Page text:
April 12, 2011
As I see it, SAP is faced with a three-pronged challenge -- a latecomer among established competitors in a softening market. Here are a few pieces of evidence feeding my opinion:
While Fiserv and FIS have been in the core software business for 43 years (counting the DOB of some of their acquisitions), SAP has had its big toe in core for only a couple of years and now has decided to take the plunge.
Temenos, Oracle, Infosys and Misys were new kids on the block 20 years ago, but their block was fertile with opportunities for core vendors in the then-new market called offshore, or banking in the developing countries.
In previous decades ('70s – '90s) U.S. financial institutions had been migrating to new core systems at an annual average rate of more than 8 percent of the population. The ebb has fallen to 1.7 percent for 2009. And that's no one's fault. CIOs call it, "We're done with this once-in-a-career beastly project. Let my replacement worry about the legacy threat."
While the low-hanging fruit seemed to have been picked, it appears that SAP is gearing up for a five-year plan that will overturn its past five-year dud. In fact, of the seven vendors mentioned in this blog, SAP is least known for its core system, even to the extent that it doesn't have a brand name yet. SAP, however, is no slouch outside of banking, as in ERP systems.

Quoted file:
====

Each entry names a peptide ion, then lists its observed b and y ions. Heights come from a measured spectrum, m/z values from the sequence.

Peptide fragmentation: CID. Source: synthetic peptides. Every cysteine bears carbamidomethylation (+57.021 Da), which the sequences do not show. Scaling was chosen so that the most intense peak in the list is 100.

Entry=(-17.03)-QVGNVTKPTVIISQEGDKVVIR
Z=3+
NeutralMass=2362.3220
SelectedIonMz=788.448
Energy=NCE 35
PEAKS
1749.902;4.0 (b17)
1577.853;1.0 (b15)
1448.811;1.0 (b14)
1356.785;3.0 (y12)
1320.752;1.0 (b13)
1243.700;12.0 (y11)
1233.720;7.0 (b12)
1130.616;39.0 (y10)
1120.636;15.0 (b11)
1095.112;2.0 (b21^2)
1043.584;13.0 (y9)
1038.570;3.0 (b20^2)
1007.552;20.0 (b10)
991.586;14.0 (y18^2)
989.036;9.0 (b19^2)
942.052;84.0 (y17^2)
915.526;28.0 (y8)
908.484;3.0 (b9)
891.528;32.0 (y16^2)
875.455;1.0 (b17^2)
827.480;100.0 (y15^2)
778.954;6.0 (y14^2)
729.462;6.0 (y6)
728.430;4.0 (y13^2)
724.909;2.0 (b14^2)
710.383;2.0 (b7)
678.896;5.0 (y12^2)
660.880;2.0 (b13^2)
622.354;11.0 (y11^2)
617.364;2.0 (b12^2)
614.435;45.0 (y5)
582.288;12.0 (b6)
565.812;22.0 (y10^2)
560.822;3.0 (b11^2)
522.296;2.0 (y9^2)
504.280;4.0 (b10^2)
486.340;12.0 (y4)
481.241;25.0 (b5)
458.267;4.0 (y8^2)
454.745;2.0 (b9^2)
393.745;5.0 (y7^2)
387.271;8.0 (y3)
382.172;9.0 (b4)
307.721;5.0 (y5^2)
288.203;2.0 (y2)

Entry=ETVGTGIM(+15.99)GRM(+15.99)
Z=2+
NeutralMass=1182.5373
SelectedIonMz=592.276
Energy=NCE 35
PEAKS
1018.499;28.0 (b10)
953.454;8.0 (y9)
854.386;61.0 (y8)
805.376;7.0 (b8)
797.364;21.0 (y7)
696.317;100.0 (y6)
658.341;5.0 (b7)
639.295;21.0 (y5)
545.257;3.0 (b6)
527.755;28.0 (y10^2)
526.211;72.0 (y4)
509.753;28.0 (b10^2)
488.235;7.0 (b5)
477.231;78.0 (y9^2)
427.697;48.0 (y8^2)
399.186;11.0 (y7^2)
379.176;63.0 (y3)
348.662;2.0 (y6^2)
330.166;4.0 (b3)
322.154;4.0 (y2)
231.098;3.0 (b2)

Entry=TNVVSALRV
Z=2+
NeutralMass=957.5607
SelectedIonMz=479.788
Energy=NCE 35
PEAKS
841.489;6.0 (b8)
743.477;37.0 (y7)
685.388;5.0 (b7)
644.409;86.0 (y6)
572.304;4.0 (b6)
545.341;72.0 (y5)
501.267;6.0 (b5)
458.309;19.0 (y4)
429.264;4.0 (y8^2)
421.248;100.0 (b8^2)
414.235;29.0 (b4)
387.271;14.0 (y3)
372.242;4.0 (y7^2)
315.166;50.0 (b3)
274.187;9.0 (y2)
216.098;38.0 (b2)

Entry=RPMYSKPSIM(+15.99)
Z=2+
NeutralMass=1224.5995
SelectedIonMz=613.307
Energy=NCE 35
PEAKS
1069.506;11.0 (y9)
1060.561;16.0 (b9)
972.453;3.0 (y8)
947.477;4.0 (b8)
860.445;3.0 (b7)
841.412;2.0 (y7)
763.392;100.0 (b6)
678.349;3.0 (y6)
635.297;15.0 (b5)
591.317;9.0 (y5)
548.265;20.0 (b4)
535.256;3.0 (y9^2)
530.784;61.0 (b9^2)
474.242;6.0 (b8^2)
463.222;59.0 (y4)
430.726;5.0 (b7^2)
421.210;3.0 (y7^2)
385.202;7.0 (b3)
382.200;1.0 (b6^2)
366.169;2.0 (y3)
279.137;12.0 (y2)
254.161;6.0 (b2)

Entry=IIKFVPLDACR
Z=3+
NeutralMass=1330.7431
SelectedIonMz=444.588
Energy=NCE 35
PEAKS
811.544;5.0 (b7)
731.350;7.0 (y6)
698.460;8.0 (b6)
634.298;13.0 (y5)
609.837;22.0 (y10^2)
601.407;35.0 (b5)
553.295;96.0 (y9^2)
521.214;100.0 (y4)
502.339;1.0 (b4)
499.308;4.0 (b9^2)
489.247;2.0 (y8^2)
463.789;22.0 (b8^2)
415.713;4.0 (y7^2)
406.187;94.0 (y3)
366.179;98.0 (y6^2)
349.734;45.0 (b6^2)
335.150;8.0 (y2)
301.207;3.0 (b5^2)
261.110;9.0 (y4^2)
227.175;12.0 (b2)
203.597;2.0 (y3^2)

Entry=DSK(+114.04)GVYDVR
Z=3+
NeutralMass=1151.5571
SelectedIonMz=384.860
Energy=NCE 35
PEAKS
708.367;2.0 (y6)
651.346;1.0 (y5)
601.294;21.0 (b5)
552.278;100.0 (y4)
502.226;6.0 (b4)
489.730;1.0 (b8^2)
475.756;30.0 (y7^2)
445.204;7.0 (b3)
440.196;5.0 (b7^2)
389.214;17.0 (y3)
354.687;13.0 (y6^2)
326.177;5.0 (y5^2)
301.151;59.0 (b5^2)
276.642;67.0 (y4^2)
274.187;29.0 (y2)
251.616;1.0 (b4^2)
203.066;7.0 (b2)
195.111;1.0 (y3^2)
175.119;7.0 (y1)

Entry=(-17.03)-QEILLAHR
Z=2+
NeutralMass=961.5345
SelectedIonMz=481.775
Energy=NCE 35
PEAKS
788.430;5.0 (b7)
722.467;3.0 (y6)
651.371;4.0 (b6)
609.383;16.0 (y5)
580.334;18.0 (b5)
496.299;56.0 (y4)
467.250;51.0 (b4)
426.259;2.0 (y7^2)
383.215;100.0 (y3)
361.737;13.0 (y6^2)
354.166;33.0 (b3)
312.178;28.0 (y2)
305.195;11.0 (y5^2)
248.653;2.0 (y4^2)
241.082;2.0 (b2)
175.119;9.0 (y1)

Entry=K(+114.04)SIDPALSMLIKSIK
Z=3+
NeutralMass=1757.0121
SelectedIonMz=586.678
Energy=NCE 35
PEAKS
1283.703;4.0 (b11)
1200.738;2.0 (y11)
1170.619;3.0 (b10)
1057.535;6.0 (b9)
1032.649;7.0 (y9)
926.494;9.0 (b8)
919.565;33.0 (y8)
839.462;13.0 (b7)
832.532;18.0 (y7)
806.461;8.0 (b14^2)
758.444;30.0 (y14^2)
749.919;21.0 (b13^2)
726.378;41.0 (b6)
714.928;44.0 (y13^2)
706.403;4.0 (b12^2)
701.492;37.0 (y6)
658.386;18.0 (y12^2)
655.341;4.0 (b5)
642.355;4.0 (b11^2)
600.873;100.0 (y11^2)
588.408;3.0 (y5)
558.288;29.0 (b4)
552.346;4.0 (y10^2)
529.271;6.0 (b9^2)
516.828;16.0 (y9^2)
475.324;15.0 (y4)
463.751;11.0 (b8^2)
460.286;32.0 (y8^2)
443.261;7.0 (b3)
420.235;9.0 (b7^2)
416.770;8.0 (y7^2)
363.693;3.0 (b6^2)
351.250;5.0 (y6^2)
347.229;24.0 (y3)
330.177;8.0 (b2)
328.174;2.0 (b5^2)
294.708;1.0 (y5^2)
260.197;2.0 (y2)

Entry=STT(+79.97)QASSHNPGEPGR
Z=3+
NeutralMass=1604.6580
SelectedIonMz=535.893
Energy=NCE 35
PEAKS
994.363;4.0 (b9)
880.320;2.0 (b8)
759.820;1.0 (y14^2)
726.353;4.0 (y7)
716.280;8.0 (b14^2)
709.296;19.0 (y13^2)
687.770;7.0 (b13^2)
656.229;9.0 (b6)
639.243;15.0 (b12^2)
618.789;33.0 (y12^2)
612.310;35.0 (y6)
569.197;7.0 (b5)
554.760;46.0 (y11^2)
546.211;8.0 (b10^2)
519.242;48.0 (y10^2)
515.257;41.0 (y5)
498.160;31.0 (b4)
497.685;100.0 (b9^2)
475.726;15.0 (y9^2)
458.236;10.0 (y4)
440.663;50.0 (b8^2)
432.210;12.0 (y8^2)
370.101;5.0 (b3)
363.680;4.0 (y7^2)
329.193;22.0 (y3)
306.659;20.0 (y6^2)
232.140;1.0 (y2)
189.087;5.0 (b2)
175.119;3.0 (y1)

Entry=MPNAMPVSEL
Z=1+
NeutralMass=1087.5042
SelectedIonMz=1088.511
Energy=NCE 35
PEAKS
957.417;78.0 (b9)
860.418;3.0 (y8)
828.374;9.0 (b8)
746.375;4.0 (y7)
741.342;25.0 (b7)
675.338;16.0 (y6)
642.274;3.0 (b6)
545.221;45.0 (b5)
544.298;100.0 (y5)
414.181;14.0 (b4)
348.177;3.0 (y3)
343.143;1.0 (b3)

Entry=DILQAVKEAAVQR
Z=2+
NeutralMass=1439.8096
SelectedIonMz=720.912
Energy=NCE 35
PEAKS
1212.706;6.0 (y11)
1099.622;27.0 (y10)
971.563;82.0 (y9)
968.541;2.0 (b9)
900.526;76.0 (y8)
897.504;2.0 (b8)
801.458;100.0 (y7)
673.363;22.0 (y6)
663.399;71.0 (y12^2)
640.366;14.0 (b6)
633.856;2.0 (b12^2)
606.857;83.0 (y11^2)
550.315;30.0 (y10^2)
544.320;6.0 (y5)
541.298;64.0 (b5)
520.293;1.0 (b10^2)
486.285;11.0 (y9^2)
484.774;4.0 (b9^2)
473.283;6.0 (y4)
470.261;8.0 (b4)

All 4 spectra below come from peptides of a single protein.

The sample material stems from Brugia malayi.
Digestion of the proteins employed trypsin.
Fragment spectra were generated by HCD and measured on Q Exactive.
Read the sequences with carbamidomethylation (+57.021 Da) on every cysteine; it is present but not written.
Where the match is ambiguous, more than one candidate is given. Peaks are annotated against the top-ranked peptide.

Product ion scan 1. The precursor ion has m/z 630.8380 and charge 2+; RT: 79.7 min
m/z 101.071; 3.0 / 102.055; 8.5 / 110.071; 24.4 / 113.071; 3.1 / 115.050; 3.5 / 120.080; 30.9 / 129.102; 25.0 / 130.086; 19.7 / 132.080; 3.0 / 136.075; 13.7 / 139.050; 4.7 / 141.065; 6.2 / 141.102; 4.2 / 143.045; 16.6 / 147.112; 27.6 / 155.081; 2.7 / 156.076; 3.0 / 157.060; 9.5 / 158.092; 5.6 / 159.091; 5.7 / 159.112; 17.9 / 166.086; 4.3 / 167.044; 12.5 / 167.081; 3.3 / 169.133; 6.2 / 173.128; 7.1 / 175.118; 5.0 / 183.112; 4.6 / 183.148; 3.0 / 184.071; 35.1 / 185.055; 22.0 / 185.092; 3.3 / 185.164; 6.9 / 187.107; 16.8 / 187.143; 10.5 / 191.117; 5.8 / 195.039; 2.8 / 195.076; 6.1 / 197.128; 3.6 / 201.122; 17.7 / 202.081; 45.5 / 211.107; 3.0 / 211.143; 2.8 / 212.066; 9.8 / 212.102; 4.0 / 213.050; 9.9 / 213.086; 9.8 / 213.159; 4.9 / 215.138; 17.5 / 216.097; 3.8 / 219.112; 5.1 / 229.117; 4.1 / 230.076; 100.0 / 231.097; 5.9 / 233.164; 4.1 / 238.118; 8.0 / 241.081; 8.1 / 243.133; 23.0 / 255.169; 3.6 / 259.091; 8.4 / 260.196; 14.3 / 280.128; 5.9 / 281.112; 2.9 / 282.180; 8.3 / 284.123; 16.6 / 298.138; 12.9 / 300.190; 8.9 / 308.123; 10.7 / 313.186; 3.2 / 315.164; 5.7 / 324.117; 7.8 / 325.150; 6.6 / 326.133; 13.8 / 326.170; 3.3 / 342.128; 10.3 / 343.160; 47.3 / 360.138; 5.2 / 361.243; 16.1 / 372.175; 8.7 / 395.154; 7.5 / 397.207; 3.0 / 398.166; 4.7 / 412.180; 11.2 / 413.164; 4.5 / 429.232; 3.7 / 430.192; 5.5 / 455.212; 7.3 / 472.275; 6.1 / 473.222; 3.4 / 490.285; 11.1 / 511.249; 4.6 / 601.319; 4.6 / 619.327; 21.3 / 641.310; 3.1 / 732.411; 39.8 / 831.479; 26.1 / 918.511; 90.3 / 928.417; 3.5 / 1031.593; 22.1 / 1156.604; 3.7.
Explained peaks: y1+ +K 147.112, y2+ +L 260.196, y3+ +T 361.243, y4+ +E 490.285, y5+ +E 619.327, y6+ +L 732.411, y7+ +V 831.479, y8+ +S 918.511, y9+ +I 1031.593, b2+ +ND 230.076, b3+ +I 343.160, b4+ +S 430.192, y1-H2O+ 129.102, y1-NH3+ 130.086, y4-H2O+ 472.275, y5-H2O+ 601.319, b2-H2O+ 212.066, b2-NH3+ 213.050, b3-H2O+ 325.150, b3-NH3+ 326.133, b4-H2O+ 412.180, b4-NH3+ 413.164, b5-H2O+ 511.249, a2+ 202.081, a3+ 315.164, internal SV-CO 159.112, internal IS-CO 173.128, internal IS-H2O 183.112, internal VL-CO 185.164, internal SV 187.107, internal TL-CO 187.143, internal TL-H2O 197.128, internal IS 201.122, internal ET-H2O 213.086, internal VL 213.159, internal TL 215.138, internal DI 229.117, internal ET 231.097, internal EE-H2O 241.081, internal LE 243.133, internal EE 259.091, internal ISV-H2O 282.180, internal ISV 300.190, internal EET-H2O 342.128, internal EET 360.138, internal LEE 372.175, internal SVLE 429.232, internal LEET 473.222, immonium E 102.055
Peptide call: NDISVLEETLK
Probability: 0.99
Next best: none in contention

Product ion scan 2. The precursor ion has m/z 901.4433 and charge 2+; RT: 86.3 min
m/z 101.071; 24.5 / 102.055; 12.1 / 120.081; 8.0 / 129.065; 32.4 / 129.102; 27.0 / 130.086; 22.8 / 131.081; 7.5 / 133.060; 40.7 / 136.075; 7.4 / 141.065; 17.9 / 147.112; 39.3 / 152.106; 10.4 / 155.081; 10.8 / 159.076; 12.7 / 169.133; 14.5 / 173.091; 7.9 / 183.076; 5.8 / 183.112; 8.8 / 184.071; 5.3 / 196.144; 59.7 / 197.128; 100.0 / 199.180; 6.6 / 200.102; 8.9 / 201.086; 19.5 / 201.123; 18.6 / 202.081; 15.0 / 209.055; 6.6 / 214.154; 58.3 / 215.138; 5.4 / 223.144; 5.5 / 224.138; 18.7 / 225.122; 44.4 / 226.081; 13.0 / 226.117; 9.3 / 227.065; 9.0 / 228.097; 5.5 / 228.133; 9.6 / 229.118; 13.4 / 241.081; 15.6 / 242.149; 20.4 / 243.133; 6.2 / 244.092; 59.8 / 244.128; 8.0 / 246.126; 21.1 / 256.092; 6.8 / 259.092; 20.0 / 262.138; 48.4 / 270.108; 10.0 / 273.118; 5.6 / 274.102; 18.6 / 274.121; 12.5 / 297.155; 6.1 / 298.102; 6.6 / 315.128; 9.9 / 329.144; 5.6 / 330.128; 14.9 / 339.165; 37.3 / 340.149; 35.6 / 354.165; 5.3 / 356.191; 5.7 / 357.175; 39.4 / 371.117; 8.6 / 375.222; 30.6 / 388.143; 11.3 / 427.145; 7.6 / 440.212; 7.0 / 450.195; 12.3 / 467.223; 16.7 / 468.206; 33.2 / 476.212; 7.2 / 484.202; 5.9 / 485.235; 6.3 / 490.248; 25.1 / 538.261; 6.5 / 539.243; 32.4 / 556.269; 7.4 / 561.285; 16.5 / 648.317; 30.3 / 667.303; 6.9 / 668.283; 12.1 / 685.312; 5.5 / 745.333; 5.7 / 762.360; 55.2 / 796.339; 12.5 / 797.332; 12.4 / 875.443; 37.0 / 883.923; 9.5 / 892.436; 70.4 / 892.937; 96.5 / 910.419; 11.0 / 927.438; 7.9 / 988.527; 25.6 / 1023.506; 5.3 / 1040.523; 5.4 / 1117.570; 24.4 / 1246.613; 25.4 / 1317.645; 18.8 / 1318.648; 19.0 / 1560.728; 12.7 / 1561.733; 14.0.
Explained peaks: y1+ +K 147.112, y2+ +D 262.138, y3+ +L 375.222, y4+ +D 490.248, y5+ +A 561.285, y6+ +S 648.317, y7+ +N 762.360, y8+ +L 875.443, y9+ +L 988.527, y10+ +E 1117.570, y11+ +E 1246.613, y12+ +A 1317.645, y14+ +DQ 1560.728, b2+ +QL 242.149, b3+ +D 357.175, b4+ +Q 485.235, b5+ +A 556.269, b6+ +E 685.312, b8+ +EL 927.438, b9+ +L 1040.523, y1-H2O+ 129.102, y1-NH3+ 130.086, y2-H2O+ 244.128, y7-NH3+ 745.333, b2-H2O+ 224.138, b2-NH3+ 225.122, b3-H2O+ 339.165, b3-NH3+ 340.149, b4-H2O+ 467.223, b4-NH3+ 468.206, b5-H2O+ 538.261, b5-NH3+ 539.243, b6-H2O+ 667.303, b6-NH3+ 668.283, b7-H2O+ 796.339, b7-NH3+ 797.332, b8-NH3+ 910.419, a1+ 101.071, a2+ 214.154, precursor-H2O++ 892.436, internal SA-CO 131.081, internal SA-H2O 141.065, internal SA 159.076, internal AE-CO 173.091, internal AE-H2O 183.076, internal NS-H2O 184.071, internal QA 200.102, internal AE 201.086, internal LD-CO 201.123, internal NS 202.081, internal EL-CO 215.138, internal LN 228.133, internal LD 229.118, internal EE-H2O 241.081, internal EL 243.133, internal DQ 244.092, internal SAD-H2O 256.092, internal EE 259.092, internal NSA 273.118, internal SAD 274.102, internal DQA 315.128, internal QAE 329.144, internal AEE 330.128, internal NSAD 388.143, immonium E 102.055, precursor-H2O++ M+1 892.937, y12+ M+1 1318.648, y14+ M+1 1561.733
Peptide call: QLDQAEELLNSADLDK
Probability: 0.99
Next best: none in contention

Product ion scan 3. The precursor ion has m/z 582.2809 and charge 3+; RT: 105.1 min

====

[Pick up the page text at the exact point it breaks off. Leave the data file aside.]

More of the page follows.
This situation and its corresponding plan could look very appealing or very risky depending on who is managing the pro forma spreadsheets, and the rationale behind the business case. Every vendor wants a piece of the IT pie in banking. Once you eliminate government and manufacturing sector spending on IT, banking gets the biggest piece. Eliminate weak economies, lending defaults, undetected risks, packaging basic loan products into mirage-like investments, and managements that never walked the proverbial factory floor like Lee Iacocca used to do, then banking could once again become a very sweet business where IT is always preferred over the other grunt resource.
The real question in SAP's plan should be, "What if we sell only five new core systems?"